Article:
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After solidifying his power, Hitler would include gay men among those sent to concentration camps during the Holocaust.

On June 28, 1935, the Ministry of Justice revised Paragraph 175. The revisions provided a legal basis for extending Nazi persecution of homosexuals. Ministry officials expanded the category of “criminally indecent activities between men” to include any act that could be construed as homosexual.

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The courts later decided that even intent or thought sufficed. On October 26, 1936, Himmler formed within the Security Police the Reich Central Office for Combating Abortion and Homosexuality. Josef Meisinger, executed in 1947 for his brutality in occupied Poland, led the new office.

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The police had powers to hold in protective custody or preventive arrest those deemed dangerous to Germany’s moral fiber, jailing indefinitely—without trial—anyone they chose. In addition, homosexual prisoners just released from jail were immediately re-arrested and sent to concentration camps if the police thought it likely that they would continue to engage in homosexual acts.

 

From 1937 to 1939, the peak years of the Nazi persecution of homosexuals, the police increasingly raided homosexual meeting places, seized address books, and created networks of informers and undercover agents to identify and arrest suspected homosexuals.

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On April 4, 1938, the Gestapo issued a directive indicating that men convicted of homosexuality could be incarcerated in concentration camps. Between 1933 and 1945 the police arrested an estimated 100,000 men as homosexuals. Most of the 50,000 men sentenced by the courts spent time in regular prisons, and between 5,000 and 15,000 were interned in concentration camps.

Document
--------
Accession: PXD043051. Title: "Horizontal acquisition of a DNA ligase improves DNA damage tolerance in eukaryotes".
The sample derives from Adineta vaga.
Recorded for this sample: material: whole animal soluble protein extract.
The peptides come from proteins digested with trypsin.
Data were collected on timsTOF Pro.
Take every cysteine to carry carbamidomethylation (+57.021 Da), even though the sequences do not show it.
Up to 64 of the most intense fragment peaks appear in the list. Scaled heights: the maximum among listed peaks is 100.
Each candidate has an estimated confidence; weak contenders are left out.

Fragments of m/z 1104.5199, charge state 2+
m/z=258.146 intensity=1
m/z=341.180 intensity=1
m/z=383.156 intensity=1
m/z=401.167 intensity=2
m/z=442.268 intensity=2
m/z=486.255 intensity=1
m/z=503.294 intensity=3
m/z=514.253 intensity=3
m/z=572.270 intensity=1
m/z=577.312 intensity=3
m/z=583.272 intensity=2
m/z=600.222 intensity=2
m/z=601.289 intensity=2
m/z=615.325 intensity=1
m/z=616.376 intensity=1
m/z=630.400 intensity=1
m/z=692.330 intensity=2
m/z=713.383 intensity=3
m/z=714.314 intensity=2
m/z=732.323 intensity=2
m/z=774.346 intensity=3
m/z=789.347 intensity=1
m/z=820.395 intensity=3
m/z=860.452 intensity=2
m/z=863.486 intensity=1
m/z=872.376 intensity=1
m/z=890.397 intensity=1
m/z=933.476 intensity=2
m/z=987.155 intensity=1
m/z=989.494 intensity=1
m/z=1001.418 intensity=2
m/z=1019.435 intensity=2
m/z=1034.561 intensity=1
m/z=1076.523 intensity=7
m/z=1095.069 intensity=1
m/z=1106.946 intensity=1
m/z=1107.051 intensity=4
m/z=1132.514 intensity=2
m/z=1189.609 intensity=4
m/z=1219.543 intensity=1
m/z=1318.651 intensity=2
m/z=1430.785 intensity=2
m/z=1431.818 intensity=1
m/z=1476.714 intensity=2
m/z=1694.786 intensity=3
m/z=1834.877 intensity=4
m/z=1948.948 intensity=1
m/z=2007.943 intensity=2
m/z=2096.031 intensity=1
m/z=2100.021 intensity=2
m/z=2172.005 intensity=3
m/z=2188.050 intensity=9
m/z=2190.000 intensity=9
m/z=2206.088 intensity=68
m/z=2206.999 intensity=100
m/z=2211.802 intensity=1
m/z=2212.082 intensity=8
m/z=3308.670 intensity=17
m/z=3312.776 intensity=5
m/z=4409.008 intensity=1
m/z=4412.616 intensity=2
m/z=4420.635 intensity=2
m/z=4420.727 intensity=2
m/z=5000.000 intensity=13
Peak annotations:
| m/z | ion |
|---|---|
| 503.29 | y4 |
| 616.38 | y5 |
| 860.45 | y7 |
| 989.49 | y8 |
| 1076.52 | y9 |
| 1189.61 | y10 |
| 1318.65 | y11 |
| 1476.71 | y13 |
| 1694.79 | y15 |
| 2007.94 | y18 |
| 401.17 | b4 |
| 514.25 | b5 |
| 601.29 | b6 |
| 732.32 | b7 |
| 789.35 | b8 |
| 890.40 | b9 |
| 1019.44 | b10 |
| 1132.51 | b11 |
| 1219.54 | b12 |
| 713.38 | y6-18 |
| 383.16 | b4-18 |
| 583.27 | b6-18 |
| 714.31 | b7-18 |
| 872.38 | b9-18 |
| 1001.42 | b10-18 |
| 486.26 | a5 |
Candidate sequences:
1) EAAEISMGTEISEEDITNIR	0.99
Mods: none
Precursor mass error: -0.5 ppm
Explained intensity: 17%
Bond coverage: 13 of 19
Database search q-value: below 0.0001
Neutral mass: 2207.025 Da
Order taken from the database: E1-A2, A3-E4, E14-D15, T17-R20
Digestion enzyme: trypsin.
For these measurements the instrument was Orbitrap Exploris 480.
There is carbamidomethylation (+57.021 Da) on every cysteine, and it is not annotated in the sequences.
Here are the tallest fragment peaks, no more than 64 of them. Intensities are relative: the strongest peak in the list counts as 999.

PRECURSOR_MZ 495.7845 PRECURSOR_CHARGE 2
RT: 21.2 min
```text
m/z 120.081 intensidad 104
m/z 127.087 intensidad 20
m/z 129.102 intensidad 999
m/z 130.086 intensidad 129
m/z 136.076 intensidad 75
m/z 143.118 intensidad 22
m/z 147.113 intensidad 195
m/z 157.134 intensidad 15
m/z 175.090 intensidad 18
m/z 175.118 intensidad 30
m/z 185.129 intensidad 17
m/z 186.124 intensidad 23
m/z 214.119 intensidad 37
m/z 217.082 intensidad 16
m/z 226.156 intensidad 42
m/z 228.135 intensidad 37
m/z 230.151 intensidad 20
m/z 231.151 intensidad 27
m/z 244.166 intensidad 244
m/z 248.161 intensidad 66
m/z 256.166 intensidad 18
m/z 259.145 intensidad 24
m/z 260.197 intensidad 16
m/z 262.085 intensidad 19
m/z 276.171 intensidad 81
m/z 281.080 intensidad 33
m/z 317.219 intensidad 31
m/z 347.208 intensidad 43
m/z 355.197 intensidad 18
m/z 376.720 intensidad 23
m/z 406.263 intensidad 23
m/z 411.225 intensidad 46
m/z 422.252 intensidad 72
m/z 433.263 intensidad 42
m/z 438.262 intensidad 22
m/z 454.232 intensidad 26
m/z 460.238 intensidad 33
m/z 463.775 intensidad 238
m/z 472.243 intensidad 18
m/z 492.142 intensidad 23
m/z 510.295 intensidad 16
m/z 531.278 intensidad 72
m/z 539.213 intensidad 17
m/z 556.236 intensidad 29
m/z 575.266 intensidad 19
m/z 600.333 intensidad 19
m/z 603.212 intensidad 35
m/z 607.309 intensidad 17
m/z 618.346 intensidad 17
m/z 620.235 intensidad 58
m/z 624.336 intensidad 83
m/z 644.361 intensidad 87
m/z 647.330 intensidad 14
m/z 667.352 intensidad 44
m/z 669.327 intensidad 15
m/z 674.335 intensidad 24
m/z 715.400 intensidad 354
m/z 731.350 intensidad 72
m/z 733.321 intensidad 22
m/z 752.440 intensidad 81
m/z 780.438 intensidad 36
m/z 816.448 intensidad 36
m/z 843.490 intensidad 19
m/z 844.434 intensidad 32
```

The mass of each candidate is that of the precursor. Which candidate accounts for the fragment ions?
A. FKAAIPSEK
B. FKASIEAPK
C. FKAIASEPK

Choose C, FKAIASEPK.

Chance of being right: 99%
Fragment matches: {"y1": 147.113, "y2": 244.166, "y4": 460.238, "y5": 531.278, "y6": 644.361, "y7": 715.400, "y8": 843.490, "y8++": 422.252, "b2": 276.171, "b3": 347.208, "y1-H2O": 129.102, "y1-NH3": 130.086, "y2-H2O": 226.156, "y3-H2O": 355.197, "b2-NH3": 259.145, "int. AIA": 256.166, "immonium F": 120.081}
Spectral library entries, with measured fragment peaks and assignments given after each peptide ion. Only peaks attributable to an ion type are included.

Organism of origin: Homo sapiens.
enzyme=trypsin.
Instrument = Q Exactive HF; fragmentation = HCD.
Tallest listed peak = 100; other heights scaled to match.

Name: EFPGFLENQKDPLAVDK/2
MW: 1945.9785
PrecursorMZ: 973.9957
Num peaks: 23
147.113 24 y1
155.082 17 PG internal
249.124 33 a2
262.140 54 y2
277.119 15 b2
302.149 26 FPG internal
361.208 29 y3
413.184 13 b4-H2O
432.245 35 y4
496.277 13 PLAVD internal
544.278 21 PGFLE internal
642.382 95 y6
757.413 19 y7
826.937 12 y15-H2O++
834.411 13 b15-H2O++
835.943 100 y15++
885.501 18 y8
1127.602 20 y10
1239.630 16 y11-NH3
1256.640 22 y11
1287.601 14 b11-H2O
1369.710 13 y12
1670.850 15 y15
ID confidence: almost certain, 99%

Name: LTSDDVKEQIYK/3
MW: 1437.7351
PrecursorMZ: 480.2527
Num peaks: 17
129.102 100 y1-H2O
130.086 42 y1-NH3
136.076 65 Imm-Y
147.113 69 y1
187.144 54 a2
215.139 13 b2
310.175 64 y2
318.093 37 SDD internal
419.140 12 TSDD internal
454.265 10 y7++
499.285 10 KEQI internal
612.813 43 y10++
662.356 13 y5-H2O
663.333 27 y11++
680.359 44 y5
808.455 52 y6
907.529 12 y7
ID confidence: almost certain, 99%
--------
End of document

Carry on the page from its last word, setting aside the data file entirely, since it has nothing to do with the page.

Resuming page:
The Nazis interned some homosexuals in concentration camps immediately after the seizure of power in January 1933. Those interned came from all areas of German society, and often had only the cause of their imprisonment in common. Some homosexuals were interned under other categories by mistake, and the Nazis purposefully miscategorized some political prisoners as homosexuals. Prisoners marked by pink triangles to signify homosexuality were treated harshly in the camps. According to many survivor accounts, homosexuals were among the most abused groups in the camps.

Because some Nazis believed homosexuality was a sickness that could be cured, they designed policies to “cure” homosexuals of their “disease” through humiliation and hard work. Guards ridiculed and beat homosexual prisoners upon arrival, often separating them from other inmates. Rudolf Hoess, commandant of Auschwitz, wrote in his memoirs that homosexuals were segregated in order to prevent homosexuality from spreading to other inmates and guards. Personnel in charge of work details in the Dora-Mittelbau underground rocket factory or in the stone quarries at Flossenbürg and Buchenwald often gave deadly assignments to homosexuals.